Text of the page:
You can get the tune for these lyrics as a ringtone for your cell phone. Some industrial collapse that is. I mean, will there be cell phones when “the machines rot in dormancy” (whatever that means)?
This stuff is so bad, you can’t make it up. But they never quit trying. Now we are supposed to toss and turn at night wondering when oil will run out. Sorry, Peak Oil People, I already did that when Jimmah was in charge and we know how accurate he turned out to be.
I did manage to find a V.I.C. website, but it’s only been in operation a few months and for all I know, it may be tongue-in-cheek. Lots of strange eggs and chickens, there, however. Not metaphorical ones, real fowl with real ova. No, I take that back. Che is on his reading list. He’s for real, just not the real thing… and besides, he’s only one person, not an organization. Heavens to Betsy, imagine his reaction when our readers start clicking the link to him!
By the way, Helen Caldicott, Dr. No-Bombs, was scheduled to speak at the University that night. Amazing. I didn’t know she was still alive. Fortunately, industry having failed to collapse, I wasn’t forced to go listen to her tired and anachronistic message.
Having filled up on verboten meat kabobs before attending this event, the Baron and I didn’t stop to eat. One thing I’ve noticed about vegans is that they charge a lot of money for not much actual nutrition. Our eyes eventually glazed over; how many doom-and-gloom posters can you read? Though I must admit, the booths with kittens were quite irresistible — to me at any rate. The Baron was less moved.
However, we were both definitely ready to move on.
Remembering that we had seen, just four blocks away, a celebration of a different stripe, we walked over to take a closer look.
The Veggie Festival was celebrating its tenth year. By coincidence, so was the second event we went to see: The All American Military History Weekend. I noticed that the food-not-bombs folks were willing to hold their festival beneath a large statue of Robert E. Lee astride his war horse, Traveller. They studiously ignored his looming presence; one wonders how long General Lee’s stone representation will be permitted to stand in Berkeley East.
This festival was dedicated to and sponsored by veterans. This year, the honors and memorials included local folk:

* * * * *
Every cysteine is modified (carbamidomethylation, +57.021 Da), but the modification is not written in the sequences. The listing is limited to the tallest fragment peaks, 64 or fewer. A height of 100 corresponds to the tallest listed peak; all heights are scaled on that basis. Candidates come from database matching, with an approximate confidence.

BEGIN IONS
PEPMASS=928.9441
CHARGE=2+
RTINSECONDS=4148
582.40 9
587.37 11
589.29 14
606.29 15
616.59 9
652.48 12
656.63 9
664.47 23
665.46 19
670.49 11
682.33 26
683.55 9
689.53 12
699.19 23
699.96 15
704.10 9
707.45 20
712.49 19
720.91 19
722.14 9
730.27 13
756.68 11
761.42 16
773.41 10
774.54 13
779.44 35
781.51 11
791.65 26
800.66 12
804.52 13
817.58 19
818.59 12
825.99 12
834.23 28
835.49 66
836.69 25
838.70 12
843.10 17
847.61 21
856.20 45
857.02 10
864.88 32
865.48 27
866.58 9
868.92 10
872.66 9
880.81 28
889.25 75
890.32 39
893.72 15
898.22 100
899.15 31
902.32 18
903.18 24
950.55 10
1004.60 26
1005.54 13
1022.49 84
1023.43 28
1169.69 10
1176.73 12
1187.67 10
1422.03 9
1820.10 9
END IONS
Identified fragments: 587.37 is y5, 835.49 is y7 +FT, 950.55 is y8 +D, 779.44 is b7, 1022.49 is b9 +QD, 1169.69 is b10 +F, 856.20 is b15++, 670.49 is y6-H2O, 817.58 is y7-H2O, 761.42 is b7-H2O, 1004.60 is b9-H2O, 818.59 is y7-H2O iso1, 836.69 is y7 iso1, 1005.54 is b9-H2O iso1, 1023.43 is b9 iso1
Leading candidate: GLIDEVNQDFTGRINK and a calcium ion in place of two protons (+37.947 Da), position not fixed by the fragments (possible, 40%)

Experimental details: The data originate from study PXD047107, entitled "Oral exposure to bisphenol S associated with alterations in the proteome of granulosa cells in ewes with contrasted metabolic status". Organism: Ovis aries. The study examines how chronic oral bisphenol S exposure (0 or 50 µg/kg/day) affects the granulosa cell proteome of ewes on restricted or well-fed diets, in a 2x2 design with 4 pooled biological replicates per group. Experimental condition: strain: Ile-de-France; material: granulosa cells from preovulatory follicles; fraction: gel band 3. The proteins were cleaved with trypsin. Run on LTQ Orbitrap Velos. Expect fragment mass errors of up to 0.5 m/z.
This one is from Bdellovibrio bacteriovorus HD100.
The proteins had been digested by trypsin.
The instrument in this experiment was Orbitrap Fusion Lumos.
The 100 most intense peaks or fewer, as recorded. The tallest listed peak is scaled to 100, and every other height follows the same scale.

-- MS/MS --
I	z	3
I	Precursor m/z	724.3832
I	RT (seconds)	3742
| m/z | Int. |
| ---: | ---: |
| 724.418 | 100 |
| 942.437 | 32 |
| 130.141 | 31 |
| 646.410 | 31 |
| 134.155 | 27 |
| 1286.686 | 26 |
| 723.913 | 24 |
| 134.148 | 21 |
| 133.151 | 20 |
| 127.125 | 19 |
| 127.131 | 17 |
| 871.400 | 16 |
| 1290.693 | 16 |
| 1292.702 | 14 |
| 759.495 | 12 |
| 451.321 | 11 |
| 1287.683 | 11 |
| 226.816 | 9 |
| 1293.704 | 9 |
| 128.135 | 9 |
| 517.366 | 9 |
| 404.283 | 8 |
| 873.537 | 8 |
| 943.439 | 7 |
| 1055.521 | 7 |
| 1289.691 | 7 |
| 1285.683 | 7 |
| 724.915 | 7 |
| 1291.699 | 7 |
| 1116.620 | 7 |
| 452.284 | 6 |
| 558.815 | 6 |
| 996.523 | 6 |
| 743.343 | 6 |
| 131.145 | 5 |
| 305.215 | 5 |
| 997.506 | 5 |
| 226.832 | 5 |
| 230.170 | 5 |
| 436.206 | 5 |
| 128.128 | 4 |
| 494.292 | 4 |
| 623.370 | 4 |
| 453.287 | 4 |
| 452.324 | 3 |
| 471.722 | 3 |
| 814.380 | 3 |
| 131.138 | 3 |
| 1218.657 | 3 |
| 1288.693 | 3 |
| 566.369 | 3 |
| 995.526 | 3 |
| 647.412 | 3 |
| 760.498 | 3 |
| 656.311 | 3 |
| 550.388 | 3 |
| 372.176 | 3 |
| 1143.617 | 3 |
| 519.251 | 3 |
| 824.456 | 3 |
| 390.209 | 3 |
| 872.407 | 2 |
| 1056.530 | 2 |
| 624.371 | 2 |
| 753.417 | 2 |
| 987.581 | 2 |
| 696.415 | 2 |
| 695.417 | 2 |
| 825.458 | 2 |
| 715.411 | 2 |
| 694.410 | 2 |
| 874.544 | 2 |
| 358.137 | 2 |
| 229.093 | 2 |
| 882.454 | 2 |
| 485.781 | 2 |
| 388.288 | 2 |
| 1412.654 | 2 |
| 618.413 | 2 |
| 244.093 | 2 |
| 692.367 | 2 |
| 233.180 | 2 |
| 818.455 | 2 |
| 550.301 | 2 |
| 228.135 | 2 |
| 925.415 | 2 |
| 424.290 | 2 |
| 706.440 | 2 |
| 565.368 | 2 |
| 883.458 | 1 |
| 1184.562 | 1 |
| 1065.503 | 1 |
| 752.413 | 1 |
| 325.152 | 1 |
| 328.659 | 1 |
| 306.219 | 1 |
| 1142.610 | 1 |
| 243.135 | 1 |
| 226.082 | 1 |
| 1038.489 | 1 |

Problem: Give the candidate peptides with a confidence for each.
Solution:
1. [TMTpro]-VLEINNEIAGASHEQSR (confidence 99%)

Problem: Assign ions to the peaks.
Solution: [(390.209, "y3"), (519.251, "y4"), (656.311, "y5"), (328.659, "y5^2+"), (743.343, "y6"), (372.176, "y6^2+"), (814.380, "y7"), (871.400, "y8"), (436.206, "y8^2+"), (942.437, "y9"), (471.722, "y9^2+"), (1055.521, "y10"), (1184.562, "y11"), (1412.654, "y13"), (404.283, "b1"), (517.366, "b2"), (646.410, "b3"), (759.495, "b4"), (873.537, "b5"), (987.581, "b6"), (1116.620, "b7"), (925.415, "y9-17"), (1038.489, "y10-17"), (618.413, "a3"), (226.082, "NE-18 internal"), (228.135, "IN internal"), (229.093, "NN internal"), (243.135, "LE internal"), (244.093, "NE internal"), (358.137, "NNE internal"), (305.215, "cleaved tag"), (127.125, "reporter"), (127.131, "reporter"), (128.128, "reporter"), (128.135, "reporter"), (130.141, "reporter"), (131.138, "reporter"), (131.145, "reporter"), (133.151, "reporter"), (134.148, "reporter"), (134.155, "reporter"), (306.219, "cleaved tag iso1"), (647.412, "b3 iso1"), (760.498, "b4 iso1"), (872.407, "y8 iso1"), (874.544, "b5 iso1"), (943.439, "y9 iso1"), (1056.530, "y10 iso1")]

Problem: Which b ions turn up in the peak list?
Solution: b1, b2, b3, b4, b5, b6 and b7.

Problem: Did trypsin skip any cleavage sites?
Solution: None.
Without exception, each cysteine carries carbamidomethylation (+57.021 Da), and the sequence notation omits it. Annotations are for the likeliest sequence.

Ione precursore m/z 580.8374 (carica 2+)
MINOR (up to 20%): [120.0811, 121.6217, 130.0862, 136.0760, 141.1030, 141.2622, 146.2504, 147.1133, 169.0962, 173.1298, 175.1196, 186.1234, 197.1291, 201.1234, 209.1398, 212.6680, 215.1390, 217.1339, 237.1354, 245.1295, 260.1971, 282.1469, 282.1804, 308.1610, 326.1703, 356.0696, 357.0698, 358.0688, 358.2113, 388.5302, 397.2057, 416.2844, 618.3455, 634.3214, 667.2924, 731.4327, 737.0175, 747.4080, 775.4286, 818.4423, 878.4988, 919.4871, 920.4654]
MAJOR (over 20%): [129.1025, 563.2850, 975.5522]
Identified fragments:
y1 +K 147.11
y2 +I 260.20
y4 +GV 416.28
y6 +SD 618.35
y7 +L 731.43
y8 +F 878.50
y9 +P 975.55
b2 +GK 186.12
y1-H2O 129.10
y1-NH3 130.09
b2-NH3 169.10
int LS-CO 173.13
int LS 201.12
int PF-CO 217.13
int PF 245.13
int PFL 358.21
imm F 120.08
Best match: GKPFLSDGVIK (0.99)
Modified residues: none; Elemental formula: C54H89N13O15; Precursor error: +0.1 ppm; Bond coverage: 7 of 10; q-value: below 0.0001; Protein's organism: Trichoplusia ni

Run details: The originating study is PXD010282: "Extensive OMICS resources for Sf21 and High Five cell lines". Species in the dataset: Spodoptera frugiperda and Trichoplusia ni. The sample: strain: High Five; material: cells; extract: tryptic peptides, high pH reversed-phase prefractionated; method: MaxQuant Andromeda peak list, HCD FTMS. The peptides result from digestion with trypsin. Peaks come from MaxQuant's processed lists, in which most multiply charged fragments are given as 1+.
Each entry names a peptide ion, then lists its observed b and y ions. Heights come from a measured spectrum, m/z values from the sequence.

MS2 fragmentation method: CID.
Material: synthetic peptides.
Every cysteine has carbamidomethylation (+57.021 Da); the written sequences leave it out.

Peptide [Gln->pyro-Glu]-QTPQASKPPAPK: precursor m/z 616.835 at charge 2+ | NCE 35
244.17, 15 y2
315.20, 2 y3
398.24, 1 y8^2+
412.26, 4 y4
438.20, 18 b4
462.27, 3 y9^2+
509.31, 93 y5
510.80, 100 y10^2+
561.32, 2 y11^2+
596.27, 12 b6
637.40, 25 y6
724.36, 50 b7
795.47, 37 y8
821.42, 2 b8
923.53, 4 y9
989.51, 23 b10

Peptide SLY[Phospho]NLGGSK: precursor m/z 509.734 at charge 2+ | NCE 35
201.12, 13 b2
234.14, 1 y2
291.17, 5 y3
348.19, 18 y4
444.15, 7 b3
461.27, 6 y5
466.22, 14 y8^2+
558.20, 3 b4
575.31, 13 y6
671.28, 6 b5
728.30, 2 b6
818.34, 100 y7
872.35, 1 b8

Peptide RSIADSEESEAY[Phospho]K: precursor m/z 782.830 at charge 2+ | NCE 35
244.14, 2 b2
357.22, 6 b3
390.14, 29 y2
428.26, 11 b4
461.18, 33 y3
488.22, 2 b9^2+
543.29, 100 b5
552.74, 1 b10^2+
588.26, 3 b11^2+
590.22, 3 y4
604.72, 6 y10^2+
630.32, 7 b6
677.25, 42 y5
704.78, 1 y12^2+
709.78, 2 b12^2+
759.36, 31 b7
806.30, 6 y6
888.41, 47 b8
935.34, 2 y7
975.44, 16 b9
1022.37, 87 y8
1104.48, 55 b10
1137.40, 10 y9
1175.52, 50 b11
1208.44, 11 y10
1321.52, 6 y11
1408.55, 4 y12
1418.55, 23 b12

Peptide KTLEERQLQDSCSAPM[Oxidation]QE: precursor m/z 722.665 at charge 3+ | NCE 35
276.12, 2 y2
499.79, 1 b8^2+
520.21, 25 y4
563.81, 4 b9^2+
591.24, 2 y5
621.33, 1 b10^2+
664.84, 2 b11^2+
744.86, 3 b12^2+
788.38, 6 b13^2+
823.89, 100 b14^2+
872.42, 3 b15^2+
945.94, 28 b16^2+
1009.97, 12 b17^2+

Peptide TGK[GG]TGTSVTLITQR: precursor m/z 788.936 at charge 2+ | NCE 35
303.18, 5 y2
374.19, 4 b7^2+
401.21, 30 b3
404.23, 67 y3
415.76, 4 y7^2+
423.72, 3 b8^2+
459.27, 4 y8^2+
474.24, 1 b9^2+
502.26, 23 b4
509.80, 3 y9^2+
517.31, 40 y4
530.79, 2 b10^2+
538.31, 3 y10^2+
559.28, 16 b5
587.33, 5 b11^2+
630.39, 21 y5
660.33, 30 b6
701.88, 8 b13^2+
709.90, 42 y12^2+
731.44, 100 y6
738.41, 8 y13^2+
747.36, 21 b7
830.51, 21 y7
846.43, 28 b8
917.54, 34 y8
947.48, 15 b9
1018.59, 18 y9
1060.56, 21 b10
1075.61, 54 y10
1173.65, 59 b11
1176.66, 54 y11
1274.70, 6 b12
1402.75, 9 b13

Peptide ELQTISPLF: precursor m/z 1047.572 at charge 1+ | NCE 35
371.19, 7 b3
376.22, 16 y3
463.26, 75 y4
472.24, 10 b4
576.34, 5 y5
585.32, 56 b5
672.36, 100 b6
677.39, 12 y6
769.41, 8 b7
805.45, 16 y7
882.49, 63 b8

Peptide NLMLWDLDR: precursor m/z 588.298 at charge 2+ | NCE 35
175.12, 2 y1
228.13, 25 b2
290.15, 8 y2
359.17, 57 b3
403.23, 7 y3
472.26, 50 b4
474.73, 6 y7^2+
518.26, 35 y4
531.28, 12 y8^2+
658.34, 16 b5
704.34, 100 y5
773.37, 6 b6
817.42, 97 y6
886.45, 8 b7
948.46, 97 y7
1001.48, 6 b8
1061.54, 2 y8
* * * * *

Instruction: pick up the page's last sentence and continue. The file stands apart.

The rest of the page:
The 2006 event is dedicated to
Albemarle County Police Officer and National Guardsman who just returned from two years of service in Iraq,
and dedicated in memory of:
Edwin Andino II
local heroes of the war in Iraq who gave their lives to preserve freedom;
beloved friend and past Vice President of the All-American Honor Guard. Eric was killed in the line of duty August 21, 2006, while serving as a Deputy with the Montgomery County, Virginia Sheriff’s Office. Eric previously served as a police officer in the city of Charlottesville and the counties of Albemarle and Fluvanna.
After the vegetables, it was good to walk among the tents and campsites of Jamestown, Revolutionary War, Union, Confederate, WWI and WWII demonstrations.
These photos from the demonstrations are in no particular order, though they begin with Jamestown. One of the volunteers there was re-enacting the role of a doctor. The tooth-pulling device looked gruesome.
We saw Vietnam vets and talked to the Red Cross ladies, who were dressed in WWI garb, as were the Salvation Army representatives. The latter had a treasure trove of original materials from WWI, including lots of pictures of soldiers eating donuts as fast as the Salvation Army workers could make them.
In addition, these men and women volunteered to get money back to the folks at home and make personal visits to find out what families might need. One moving picture showed both black and white troops lined up for the donuts. Even the generals had to wait in line.
The machine gun fellow posed for me because I missed his actual rat-a-tat demonstration. He and his fellow doughboys were wearing wool uniforms. Even after tossing their greatcoats onto the retaining wall, they still sweated in the warm afternoon sun.
The doughboys also posed dutifully for us.
You can see the Union soldiers firing their Enfield rifles, but we missed the first volley by the Confederates. Since this is an ongoing competition, maybe we’ll get to see it next year…
The cannon demonstrations were impressive. How often I’ve passed those silent guns in courthouse squares, without stopping to think of the soldiers who manned them. In this reenactment, four men were required to keep things going, and even at top speed it took more than a minute between shots. The men were sweaty and breathing hard.
With all the guns going off, small puffs of smoke wafted over the centuries of tents. The echoes of shots fired and the smell of cordite hung in the autumn air as people called to one another in friendly rivalry. Sailors and soldiers. Tanks and jeeps. Armament and tents. I passed a small quickly-assembled shelter meant to keep the rain off the sleeping bag under it. I thought about the men who had lived like this for months and years. I thought of the men who never came home.
The chasm between those who think war can always be avoided and those who know otherwise is vast indeed. In this small town, only four blocks separated them. In the ongoing struggle in the real world, it might as well have been four light years.
I know which group which group I want to be with should the times turn dangerous. Hint: it will not be the ones fighting with carrots.